System Colors in GDI+

This article has been excerpted from book "Graphics Programming with GDI+".

The SystemColors class represents the Windows system colors; it provides 26 read-only properties, each of which returns a Color object. Table 5.1 lists the properties of the SystemColors class.

The following code snippet uses the SystemColors class to set colors of a few Window controls. In this code we set the background colors of a textbox, a radio button, and a button to inactive border, active caption, and control dark system colors, respectively.

            textBox1.BackColor = SystemColors.InactiveBorder;
            radioButton1.BackColor = SystemColors.ActiveCaption;
            button1.BackColor = SystemColors.ControlDarkDark;

If you're wondering whether you can create a brush or a pen from the SystemColors class to fill and draw shapes, curves, and text, the answer is, absolutely. The following code snippet uses SystemColors to create SolidBrush and Pen objects. This code creates a solid brush and a pen from active caption system and highlight text system colors, respectively.

            SolidBrush brush = new SolidBrush(SystemColors.ActiveCaption);
            Pen pn = new Pen(SystemColors.HighllightText);

TABLE 5.1 SystemColor Properties




Active window border color


Active window title bar background color


Active window title bar text color


Multiple-document interface (MDI) workspace background color


Control background color


3D control shadow color


3D control dark shadow color


3D control highlight color


3D control light highlight color


Text color of controls


Window desktop color


Disabled text color


Highlighted text background color


Highlighted text color


Hot track color


Inactive window border color


Inactive window caption bar color


Inactive window caption bar text color


ToolTip background color


ToolTip text color


Menu background color


Menu text color


Background color of scroll bars


Background color of window


Thin window frame color


Window text color

For performance reasons, GDI+ provides SystemPens and SystemBrushes classes, which should be used instead of creating a brush or pen from the SystemColors class. For example, the following method is advisable for creating system brushes and pens. This code snippet creates a solid brush and a pen from active caption and highlight text system colors, respectively.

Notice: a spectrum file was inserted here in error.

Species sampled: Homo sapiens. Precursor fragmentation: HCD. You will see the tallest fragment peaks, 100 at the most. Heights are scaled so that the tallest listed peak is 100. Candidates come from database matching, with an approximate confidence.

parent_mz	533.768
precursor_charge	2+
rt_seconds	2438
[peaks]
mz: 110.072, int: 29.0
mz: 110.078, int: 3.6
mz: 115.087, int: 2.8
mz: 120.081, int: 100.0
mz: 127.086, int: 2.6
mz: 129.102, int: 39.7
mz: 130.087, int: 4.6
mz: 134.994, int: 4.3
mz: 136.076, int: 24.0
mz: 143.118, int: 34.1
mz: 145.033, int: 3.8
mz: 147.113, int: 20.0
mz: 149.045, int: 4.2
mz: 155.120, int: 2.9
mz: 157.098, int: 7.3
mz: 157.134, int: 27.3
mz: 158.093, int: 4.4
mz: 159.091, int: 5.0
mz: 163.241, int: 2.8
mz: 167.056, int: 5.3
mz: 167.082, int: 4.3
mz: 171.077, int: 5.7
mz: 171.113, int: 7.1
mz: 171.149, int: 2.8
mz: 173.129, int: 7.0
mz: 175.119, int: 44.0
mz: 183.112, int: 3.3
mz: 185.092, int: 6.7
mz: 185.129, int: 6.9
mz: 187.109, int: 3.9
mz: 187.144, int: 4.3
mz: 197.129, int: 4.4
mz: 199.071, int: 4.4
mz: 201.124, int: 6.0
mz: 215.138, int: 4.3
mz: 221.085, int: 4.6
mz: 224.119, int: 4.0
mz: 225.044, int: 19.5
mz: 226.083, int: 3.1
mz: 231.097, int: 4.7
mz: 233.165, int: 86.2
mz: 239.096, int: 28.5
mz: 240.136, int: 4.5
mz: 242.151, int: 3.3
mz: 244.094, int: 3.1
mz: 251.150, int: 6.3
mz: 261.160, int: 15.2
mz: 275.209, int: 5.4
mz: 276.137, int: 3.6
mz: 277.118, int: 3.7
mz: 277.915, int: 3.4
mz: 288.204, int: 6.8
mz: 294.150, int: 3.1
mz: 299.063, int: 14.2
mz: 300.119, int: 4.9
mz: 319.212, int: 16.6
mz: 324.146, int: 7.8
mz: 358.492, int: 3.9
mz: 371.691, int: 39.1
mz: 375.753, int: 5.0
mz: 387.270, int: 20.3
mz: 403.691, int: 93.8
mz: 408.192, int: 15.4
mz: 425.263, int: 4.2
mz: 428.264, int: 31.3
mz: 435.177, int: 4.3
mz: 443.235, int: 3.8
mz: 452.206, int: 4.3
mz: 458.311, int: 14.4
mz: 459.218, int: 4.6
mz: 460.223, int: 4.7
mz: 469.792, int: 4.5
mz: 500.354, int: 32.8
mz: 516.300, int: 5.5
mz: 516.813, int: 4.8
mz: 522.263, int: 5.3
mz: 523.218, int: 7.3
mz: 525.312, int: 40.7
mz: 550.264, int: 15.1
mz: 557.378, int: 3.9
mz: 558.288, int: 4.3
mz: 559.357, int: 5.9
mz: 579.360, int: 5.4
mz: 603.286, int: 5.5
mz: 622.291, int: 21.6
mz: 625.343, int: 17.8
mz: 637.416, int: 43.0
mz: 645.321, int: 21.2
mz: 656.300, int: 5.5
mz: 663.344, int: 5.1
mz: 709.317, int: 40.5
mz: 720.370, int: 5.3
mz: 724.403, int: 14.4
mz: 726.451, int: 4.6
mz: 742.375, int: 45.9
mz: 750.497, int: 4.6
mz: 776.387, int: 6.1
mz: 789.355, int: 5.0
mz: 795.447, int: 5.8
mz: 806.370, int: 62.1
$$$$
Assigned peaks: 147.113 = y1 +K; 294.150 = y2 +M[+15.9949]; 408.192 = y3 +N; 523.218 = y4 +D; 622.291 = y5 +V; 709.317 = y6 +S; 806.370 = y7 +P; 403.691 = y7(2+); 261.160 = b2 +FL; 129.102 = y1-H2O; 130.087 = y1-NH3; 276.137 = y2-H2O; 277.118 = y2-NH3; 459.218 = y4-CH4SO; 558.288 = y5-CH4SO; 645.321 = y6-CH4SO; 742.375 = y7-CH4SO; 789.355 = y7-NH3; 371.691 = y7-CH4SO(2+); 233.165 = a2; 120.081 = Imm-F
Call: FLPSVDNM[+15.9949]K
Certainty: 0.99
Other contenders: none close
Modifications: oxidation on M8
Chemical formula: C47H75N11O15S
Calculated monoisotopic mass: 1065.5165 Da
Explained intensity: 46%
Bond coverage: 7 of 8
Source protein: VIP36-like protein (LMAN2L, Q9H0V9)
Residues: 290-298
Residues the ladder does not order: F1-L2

SolidBrush brush1 = (SolidBrush)SystemBrushes.FromSystemColor
            Pen pn1 = SystemPens.FromSystemColor

Listing 5.3 uses the SystemBrushes and SystemPens classes to create a SolidBrush object and three Pen objects, which are used later to draw and fill graphics objects. The solid brush is created from the active caption system color, and the three pens are created from highlight text, control light, and control dark system colors, respectively. Later the brush and pens are used to draw two lines, a rectangle, and an ellipse.

LISTING 5.3: Using SystemPens and SystemBrushes

using System;
using System.Collections.Generic;
using System.ComponentModel;
using System.Data;
using System.Drawing;
using System.Linq;
using System.Text;
using System.Windows.Forms;

namespace WindowsFormsApplication2
     public partial class Form1 : Form
        public Form1()

        private void Form1_Load(object sender, EventArgs e)


        private void Form1_Paint(object sender, PaintEventArgs e)
             //Create a Graphics object
            Graphics g = this.CreateGraphics();

             //Create brushes and pens 
            SolidBrush brush1 = (SolidBrush)SystemBrushes.FromSystemColor
            Pen pn1 = SystemPens.FromSystemColor
            Pen pn2 = SystemPens.FromSystemColor
            Pen pn3 = SystemPens.FromSystemColor

             //Draw and fill graphics objects
            g.DrawLine(pn1, 10, 10, 10, 200);
             g.FillRectangle(brush1, 60, 60, 100, 100);
            g.DrawEllipse(pn3, 20, 20, system-colors-in-gdi0, system-colors-in-gdi0);
            g.DrawLine(pn2, 10, 10, 200, 10);

             //Dispose of object

Figure 5.3 shows the output from Listing 5.3. System colors were used to draw two lines, an ellipse, and a rectangle.


Figure 5.3: Using system colors to draw graphics object

Note: When you create pens using SystemPens, you cannot modify the width or other properties of the pen .The code will compile but will throw an unhandled exception when executed .If you create a pen using SystemColors, however, you can modify its width like this:

            Pen pn = new Pen(SystemColors.HighlightText);
            Pn.Width = 4;


Hope the article would have helped you in understanding System Colors in GDI+. Read other articles on GDI+ on the website.


This book teaches .NET developers how to work with GDI+ as they develop applications that include graphics, or that interact with monitors or printers. It begins by explaining the difference between GDI and GDI+, and covering the basic concepts of graphics programming in Windows.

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